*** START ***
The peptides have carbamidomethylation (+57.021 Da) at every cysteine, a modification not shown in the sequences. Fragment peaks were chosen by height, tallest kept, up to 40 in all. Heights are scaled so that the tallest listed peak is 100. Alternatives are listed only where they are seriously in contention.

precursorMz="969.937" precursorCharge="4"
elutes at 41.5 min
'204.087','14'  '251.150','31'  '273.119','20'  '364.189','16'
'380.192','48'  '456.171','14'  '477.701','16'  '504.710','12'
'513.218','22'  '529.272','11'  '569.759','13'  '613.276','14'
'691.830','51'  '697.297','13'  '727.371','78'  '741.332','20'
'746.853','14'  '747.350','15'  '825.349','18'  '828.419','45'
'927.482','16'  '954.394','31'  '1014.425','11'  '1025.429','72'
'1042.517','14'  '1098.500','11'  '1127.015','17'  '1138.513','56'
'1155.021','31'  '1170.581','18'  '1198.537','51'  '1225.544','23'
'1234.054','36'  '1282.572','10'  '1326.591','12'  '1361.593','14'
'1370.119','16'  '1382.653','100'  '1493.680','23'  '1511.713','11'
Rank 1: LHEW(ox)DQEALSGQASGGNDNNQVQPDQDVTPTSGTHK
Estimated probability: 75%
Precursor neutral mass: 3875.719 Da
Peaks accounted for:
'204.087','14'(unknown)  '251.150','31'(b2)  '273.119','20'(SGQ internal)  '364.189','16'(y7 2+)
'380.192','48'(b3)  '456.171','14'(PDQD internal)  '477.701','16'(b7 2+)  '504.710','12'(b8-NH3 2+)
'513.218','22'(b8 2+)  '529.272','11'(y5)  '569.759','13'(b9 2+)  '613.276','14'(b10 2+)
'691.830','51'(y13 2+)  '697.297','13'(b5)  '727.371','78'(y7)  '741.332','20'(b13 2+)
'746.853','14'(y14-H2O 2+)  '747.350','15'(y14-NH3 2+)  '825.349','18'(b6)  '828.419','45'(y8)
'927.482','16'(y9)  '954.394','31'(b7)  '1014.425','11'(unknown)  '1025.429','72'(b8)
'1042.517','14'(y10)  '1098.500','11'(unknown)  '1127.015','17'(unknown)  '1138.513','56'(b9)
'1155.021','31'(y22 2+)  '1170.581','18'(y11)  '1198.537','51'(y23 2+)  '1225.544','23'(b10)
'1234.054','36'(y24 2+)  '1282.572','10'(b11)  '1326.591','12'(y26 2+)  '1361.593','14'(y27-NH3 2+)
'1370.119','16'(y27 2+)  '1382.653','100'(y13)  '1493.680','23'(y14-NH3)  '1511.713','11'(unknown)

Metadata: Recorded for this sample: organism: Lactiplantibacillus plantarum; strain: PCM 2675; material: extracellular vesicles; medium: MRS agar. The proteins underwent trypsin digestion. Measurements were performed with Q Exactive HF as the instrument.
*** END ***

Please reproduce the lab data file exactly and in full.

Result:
The peptides have carbamidomethylation (+57.021 Da) at every cysteine, a modification not shown in the sequences. Fragment peaks were chosen by height, tallest kept, up to 40 in all. Heights are scaled so that the tallest listed peak is 100. Alternatives are listed only where they are seriously in contention.

precursorMz="969.937" precursorCharge="4"
elutes at 41.5 min
'204.087','14'  '251.150','31'  '273.119','20'  '364.189','16'
'380.192','48'  '456.171','14'  '477.701','16'  '504.710','12'
'513.218','22'  '529.272','11'  '569.759','13'  '613.276','14'
'691.830','51'  '697.297','13'  '727.371','78'  '741.332','20'
'746.853','14'  '747.350','15'  '825.349','18'  '828.419','45'
'927.482','16'  '954.394','31'  '1014.425','11'  '1025.429','72'
'1042.517','14'  '1098.500','11'  '1127.015','17'  '1138.513','56'
'1155.021','31'  '1170.581','18'  '1198.537','51'  '1225.544','23'
'1234.054','36'  '1282.572','10'  '1326.591','12'  '1361.593','14'
'1370.119','16'  '1382.653','100'  '1493.680','23'  '1511.713','11'
Rank 1: LHEW(ox)DQEALSGQASGGNDNNQVQPDQDVTPTSGTHK
Estimated probability: 75%
Precursor neutral mass: 3875.719 Da
Peaks accounted for:
'204.087','14'(unknown)  '251.150','31'(b2)  '273.119','20'(SGQ internal)  '364.189','16'(y7 2+)
'380.192','48'(b3)  '456.171','14'(PDQD internal)  '477.701','16'(b7 2+)  '504.710','12'(b8-NH3 2+)
'513.218','22'(b8 2+)  '529.272','11'(y5)  '569.759','13'(b9 2+)  '613.276','14'(b10 2+)
'691.830','51'(y13 2+)  '697.297','13'(b5)  '727.371','78'(y7)  '741.332','20'(b13 2+)
'746.853','14'(y14-H2O 2+)  '747.350','15'(y14-NH3 2+)  '825.349','18'(b6)  '828.419','45'(y8)
'927.482','16'(y9)  '954.394','31'(b7)  '1014.425','11'(unknown)  '1025.429','72'(b8)
'1042.517','14'(y10)  '1098.500','11'(unknown)  '1127.015','17'(unknown)  '1138.513','56'(b9)
'1155.021','31'(y22 2+)  '1170.581','18'(y11)  '1198.537','51'(y23 2+)  '1225.544','23'(b10)
'1234.054','36'(y24 2+)  '1282.572','10'(b11)  '1326.591','12'(y26 2+)  '1361.593','14'(y27-NH3 2+)
'1370.119','16'(y27 2+)  '1382.653','100'(y13)  '1493.680','23'(y14-NH3)  '1511.713','11'(unknown)

Metadata: Recorded for this sample: organism: Lactiplantibacillus plantarum; strain: PCM 2675; material: extracellular vesicles; medium: MRS agar. The proteins underwent trypsin digestion. Measurements were performed with Q Exactive HF as the instrument.